West Jordan - The Jordan River Commission held the second annual “Get into the River Festival” on May 30 to celebrate and improve the Jordan River Trail. Wells Fargo sponsored the festival day, which included activities such as sidewalk chalk art, a Selfie Scavenger Hunt, and a Mayor’s Mile.
“It was awesome,” said Mayor Kim Rolfe. “There were quite a few young children up to about 10 years old that ran, and the families ran along with the children. I had one of the funnest times I’ve ever had running with those children. I think they all enjoyed it immensely—I know I did. We look forward to it next year.”
The Jordan River Commission sponsored the event across the river, garnering support from many other cities across the valley.
According to the festival’s website, “This is the first time that nonprofit organizations, governmental agencies, corporations and municipalities have come together to envision and implement a long-term plan for annually celebrating the River.”
This festival was a way for the city to raise awareness and foster a sense of community around the Jordan River Trail.
“[The festival] is really to get people down to the river trail to see that it’s a unique asset and there for everybody to use,” said Julie Brown, West Jordan’s events coordinator. “So many people don’t get down there, and when they do they realize all the great things you can do.”
Raising community awareness around the Jordan River Trail is especially important to the city, in light of the major development plan the City Council approved on the Big Bend area of the trail at its May 27 City Council meeting.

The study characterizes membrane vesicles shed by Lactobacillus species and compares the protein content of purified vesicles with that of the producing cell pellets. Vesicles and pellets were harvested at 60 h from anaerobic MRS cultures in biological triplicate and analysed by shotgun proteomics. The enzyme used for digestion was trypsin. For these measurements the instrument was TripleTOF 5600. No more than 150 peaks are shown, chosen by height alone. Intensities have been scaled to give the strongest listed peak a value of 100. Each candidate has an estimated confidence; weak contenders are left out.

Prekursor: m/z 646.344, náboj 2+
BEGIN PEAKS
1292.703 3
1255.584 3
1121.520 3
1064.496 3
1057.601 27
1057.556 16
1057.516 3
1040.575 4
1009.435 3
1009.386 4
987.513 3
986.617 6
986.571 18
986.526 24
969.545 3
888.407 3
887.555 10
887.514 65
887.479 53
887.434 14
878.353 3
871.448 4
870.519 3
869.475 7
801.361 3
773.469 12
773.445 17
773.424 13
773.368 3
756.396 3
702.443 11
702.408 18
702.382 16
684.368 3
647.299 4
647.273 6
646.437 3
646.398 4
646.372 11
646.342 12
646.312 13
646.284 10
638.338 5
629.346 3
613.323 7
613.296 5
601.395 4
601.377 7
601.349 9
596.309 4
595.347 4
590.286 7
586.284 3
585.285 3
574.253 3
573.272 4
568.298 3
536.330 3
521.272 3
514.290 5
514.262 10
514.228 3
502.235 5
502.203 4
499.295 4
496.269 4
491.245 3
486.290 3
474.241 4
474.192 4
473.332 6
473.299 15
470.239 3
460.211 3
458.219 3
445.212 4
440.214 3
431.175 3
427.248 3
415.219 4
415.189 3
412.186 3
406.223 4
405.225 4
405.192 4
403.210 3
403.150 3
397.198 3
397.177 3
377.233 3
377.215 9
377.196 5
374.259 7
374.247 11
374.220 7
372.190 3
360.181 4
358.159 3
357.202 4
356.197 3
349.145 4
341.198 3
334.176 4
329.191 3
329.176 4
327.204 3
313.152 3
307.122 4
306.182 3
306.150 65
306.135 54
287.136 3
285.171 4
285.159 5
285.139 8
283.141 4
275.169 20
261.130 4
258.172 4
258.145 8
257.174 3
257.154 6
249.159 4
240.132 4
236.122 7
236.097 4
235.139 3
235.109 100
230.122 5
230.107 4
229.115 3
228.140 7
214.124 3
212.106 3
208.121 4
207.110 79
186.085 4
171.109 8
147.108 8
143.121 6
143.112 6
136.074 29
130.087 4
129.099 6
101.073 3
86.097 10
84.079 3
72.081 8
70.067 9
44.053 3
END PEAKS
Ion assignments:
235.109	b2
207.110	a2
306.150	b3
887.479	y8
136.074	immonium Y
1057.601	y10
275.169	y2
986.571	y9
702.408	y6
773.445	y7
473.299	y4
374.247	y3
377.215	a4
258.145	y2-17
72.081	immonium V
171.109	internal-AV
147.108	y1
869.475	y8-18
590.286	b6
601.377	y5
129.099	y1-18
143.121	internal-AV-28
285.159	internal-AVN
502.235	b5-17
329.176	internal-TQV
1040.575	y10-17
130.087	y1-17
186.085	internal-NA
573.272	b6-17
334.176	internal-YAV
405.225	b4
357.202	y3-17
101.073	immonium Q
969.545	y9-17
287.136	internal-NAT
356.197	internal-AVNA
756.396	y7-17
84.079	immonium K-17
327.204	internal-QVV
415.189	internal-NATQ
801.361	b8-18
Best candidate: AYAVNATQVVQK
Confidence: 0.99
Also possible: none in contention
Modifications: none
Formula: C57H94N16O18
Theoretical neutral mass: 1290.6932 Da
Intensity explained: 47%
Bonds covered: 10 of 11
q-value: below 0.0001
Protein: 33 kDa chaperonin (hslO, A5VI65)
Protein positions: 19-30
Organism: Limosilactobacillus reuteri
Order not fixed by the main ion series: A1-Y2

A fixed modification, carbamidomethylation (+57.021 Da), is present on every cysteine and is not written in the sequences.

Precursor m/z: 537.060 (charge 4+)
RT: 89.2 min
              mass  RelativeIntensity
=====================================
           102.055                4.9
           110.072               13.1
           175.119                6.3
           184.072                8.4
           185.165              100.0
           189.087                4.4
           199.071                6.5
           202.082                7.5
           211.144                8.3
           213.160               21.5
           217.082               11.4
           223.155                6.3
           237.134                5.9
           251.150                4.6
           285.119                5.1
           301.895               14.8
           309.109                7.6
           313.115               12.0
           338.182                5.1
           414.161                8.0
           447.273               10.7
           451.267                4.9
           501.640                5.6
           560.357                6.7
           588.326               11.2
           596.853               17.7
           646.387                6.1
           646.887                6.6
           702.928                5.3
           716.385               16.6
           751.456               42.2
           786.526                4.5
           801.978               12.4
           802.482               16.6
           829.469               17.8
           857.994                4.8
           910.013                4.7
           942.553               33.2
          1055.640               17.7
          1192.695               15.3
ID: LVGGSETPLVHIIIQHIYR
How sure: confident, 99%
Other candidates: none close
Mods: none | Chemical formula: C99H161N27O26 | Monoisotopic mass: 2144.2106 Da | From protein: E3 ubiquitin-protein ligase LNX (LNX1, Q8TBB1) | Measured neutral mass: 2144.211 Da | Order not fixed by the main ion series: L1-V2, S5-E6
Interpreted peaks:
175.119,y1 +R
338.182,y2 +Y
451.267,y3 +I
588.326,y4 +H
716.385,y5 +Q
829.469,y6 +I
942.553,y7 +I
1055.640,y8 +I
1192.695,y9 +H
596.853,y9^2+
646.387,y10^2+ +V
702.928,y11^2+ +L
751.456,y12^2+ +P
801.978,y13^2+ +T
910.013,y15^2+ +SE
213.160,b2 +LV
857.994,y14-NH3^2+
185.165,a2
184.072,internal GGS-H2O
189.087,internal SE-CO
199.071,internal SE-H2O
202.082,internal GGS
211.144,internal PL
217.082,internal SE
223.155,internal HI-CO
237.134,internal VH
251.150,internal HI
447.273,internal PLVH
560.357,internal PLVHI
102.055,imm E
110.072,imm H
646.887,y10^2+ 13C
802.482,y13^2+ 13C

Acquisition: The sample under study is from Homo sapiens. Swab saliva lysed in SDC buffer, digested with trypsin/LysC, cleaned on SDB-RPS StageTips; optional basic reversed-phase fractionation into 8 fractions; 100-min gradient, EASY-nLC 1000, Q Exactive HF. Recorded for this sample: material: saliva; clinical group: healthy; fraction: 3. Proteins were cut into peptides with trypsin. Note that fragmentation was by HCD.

“It’s a big, long-term project,” said Kim Wells, West Jordan’s public information officer. “The Jordan River Trail Commission has been working to reclaim the river area. They’re trying to remove invasive, non-native species and restore it to the wetlands it should be.”
The Big Bend development will focus around the goal of habitat restoration as well.
The Big Bend development area will “include an urban fishery, and there will be rerouting on part of the Jordan River to facilitate some of the trail without eroding the bank of the river,” Rolfe said. “We also plan to create a wildlife area. Also, a viewing platform is part of it as well to view the wildlife and the ecosystem that will be created there.”
City Council members said they wanted to agree on a concept for development that would be low maintenance and low cost to the city.
The plans for the Big Bend development are expected to cost six to eight million dollars. The project will be funded largely by a $225,000 grant awarded to the city from the Utah Departments of Water Quality and Wildlife Resources and the U.S. Fish & Wildlife Foundation.
At the City Council meeting, the council said it currently has $764,000 for the project. After the development is finished, the city will have to maintain everything on the trail aside from the actual river, but they are looking into possibly earning revenue from the urban fishery to offset the cost.
The project will be completed in five phases, with an expected completion date in 2030.